Cactus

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See also taxonomy of the Cactaceae

A cactus (plural: cacti, cactuses or cactus) is a member of the plant family Cactaceae. Their distinctive appearance is a result of adaptions to conserve water in dry and/or hot environments.[1][2][3] In most species, the stem has evolved to become photosynthetic and succulent, while the leaves have evolved into spines. Many species are used for ornamental plants, and some are also grown for fodder, forage, fruits, cochineal, and other uses.

Cacti come in a wide range of shapes and sizes. The tallest is Pachycereus pringlei, with a maximum recorded height of 19.2 m,[4] and the smallest is Blossfeldia liliputiana, only about 1 cm in diameter at maturity.[5] Cactus flowers are large, and like the spines arise from distinctive features called areoles.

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Distribution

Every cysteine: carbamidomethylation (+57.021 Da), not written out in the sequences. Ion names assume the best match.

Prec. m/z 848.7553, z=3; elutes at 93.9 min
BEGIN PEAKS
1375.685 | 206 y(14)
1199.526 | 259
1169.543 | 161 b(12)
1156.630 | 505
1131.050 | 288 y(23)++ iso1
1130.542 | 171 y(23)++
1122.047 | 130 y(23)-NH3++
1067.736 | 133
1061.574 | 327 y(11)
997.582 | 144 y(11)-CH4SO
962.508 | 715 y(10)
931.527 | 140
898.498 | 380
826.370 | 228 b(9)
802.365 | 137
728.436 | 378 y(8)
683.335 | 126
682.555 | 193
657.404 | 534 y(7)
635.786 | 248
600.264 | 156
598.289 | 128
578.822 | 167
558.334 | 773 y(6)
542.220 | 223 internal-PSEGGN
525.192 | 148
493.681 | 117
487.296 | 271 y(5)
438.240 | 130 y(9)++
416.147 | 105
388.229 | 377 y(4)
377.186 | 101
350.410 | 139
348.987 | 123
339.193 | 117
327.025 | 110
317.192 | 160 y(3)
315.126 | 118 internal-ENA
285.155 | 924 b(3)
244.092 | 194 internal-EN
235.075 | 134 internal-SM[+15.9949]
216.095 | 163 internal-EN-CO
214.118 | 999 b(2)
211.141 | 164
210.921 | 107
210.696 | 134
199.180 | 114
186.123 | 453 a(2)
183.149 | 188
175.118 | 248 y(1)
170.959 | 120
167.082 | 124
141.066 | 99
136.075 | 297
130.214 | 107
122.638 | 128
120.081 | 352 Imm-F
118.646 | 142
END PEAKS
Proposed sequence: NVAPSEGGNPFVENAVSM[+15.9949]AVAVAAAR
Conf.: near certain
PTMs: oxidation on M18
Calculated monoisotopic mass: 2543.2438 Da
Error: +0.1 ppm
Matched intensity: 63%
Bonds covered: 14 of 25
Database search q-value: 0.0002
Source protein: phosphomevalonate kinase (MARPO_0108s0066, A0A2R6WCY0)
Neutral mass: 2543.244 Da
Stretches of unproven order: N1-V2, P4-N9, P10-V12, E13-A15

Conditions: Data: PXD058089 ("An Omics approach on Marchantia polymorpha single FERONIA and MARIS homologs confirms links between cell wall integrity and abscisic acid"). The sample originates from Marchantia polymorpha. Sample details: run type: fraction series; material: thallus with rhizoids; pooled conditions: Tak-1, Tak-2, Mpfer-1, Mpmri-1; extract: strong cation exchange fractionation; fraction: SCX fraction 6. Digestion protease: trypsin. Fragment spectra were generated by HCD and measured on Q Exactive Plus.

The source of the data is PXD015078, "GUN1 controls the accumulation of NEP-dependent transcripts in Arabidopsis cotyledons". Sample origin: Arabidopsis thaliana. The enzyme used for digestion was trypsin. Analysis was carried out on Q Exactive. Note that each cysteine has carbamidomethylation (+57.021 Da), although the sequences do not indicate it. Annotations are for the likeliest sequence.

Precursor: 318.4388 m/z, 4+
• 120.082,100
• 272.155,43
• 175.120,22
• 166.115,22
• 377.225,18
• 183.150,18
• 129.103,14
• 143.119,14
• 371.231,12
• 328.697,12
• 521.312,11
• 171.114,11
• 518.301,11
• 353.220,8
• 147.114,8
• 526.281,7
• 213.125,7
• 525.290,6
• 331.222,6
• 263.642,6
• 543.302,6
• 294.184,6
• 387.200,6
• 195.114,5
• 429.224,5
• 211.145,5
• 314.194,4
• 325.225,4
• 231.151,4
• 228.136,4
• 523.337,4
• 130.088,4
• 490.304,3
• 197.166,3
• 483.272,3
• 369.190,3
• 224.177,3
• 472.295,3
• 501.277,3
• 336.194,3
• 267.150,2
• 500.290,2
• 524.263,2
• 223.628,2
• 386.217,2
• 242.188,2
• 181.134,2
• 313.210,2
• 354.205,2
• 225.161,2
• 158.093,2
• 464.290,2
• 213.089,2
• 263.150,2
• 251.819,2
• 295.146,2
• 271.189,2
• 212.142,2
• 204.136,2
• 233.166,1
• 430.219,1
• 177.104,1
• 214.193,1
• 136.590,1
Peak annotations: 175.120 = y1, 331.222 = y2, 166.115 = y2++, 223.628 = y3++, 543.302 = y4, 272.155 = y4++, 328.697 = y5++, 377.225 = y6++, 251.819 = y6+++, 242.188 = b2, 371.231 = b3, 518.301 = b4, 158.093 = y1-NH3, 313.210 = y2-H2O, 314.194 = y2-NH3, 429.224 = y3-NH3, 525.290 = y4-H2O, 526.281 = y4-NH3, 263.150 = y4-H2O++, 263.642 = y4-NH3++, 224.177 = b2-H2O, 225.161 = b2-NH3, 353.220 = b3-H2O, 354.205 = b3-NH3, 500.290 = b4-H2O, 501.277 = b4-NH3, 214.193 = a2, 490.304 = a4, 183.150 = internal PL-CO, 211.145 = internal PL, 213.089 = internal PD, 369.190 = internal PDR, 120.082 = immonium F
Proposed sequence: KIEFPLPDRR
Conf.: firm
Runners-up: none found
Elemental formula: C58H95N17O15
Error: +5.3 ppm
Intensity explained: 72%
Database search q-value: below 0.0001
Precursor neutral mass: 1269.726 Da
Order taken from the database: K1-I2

The cactus family is native to the Americas, where their range extends from Patagonia to southern Canada, but they are densest and most diverse in the regions of northern Mexico and the southern tropics of Argentina and Bolivia. Rhipsalis baccifera is the one exception; it is native to both the Americas and the Old World, where it is found in tropical Africa, Madagascar and Sri Lanka. It is thought to have colonized the Old World within the last few thousand years, probably by being carried as seeds in the digestive tracts of migratory birds. Many other species have become naturalized outside the Americas after having been introduced by people, especially in Australia, Hawaii, and the Mediterranean region. Cacti inhabit diverse regions, from coastal plains to high mountain areas, and from the sub-tropics to the deserts.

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